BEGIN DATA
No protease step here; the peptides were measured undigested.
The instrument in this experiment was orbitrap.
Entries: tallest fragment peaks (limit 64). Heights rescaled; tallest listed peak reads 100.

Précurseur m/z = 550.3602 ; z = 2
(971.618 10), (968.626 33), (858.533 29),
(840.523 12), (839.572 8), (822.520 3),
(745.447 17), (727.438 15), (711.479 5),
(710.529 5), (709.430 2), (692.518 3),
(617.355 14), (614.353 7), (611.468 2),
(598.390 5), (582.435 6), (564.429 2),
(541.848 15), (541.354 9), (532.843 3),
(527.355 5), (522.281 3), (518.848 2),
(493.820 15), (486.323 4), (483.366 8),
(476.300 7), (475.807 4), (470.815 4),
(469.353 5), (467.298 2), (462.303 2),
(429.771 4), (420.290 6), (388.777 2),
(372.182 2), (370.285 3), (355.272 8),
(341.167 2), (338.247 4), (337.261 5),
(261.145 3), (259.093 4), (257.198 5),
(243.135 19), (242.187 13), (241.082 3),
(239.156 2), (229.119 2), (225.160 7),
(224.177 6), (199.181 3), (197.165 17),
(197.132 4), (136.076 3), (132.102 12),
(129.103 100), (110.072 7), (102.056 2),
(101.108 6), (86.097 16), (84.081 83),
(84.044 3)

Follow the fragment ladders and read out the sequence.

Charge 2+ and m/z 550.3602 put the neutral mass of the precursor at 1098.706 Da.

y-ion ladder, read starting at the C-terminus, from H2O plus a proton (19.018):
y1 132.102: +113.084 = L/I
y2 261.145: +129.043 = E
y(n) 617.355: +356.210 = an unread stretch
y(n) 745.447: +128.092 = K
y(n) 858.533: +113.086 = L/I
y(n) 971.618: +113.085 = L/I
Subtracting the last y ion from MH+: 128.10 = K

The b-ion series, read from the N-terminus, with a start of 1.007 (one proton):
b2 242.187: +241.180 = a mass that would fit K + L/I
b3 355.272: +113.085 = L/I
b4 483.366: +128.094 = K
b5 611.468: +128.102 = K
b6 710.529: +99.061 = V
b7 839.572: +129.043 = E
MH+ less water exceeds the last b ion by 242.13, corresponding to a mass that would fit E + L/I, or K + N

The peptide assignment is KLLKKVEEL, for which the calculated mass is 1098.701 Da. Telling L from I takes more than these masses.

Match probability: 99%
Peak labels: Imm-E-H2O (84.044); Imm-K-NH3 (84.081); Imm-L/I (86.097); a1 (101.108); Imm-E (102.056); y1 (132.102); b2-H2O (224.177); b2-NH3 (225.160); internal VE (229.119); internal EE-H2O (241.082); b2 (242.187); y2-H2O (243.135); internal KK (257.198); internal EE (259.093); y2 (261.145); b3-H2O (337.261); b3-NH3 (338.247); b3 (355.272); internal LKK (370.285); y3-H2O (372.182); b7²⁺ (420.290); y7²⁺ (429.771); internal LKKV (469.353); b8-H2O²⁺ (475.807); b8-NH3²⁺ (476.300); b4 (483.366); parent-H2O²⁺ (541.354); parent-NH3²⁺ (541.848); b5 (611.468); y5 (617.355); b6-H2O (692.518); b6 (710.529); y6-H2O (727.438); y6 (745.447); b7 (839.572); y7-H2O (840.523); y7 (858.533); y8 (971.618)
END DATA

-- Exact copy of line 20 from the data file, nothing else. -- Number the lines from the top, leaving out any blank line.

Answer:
(243.135 19), (242.187 13), (241.082 3),